In our society, we sometimes forget that driving is a privilege, not a right. Safe driving depends upon the ability to see, think and move. While many older drivers continue to drive safely, the ability to drive safely can be severely impacted by dementia or other medical conditions that cause confusion, memory loss or cognitive impairment, vision and hearing loss, alcohol use, and medication side effects. It’s a difficult issue to face, but ignoring it won’t make the problem go away.

I hear lots of older drivers diminish the risks involved, saying that they only drive to places they know, close by. But statistics show that the most serious accidents occur when one of the drivers is making a left turn. And the consequences can be severe. Remember the Santa Monica Farmer’s Market accident, when an 86-year-old man killed ten people and wounded 63, when he mistook the gas pedal for the brake? Whenever I hear a story on the news about a driver going through a building, I wonder how that driver was impaired, and if dementia was a factor.

The first step is self-assessment. Here are some signs of unsafe driving:

  • Difficulty following instructions and directions
  • Drifting into other lanes of traffic
  • Stopping or slowing in traffic for no reason
  • Confusing the brake and accelerator
  • Changing too abruptly, or not noticing obstacles ahead
  • Failure to signal
  • An increasing number of driving citations or warnings
  • An increasing number of accidents or near misses
  • Unexplained dents and scratches
  • Getting lost in familiar places
  • Failure to obey traffic laws, road signs or signals
  • Difficulty seeing pedestrians, objects or other vehicles
  • Becoming flustered in traffic or by more aggressive drivers
  • Failure to yield the right-of-way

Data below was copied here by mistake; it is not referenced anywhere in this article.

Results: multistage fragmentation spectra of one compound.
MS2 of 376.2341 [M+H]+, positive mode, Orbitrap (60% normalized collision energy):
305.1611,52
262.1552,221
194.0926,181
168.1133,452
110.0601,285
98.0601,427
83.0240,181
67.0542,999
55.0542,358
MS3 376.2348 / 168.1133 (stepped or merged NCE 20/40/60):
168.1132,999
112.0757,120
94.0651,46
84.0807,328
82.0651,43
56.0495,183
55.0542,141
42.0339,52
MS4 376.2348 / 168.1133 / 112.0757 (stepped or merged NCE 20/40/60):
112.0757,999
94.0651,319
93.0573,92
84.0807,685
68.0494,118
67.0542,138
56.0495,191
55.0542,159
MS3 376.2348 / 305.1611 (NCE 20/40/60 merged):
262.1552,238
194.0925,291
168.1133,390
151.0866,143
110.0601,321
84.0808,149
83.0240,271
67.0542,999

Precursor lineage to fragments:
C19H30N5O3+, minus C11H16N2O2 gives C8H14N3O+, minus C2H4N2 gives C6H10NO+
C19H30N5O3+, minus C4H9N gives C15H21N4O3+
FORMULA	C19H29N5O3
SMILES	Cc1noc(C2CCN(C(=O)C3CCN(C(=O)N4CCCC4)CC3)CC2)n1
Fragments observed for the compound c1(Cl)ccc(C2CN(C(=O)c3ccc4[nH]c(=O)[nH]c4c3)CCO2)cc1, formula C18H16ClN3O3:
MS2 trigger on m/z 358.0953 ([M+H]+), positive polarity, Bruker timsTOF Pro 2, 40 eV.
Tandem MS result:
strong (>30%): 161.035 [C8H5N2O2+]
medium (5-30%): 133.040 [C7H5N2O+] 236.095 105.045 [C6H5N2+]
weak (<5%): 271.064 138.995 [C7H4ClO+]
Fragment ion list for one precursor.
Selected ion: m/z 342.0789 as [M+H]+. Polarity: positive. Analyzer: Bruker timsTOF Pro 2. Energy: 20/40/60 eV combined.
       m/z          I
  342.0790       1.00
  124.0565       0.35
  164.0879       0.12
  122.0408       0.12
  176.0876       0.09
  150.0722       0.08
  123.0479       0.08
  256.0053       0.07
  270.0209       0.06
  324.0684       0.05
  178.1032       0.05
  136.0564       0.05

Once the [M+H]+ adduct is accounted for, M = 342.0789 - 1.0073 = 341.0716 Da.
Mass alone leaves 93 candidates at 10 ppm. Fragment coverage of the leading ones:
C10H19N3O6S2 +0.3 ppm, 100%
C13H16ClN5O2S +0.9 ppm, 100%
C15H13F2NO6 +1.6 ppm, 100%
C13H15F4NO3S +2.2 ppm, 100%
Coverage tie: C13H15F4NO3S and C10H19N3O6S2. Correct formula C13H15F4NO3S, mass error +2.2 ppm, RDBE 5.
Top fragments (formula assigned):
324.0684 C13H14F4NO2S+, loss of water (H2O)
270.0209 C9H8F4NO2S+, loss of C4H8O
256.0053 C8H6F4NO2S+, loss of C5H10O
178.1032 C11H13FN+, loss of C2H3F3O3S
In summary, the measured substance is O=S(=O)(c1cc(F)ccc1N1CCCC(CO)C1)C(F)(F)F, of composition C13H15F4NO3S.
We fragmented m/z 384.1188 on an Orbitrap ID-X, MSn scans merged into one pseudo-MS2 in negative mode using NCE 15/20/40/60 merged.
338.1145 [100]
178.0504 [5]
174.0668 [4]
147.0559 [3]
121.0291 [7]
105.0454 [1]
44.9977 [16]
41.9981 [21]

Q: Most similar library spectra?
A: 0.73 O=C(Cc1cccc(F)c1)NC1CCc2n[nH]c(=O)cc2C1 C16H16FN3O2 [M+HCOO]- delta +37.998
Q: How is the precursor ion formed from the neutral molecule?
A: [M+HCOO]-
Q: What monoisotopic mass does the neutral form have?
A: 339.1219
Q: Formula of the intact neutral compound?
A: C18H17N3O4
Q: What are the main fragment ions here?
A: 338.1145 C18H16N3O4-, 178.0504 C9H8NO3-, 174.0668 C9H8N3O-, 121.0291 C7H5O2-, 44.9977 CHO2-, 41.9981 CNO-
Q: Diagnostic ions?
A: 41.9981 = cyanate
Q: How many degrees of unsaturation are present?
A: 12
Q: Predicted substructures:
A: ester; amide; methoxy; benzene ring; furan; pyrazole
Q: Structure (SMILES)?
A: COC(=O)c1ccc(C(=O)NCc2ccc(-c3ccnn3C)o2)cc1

• Driving too slowly
  • Straddling lanes
  • Getting drowsy or falling asleep while driving
  • Failure to hear and respond to emergency vehicles

Retiring from Driving – Making a Plan

Retiring from driving is not always an easy decision to make. Older adults may be very reluctant to stop driving even if they have demonstrated that they are not safe to drive. If you are a caregiver, family member or friend, you may need to give some encouragement.

Acknowledge how difficult it may be for the person. They may have relied on driving as their main means of transport for much of their life, and may feel unhappy about losing some of their independence or self-esteem. Retiring from driving will seem especially hard if physical or cognitive problems make it difficult to use public transportation, and other options aren’t available.

Encourage the person who is retiring from driving to explore options:

  • Public transportation or Access
  • Taxis
  • Assisted living community van transportation
  • Online shopping
  • Family members or volunteer drivers

Point out some of the benefits to not driving, such as:

  • The person will no longer have to look for parking spaces or pay for parking
  • They will no longer have to pay for gas and car insurance, freeing up a significant amount of money each month
  • They won’t have the stress of driving in traffic
  • Public transport or ride sharing can be sociable
  • They may get more exercise if they decide to walk instead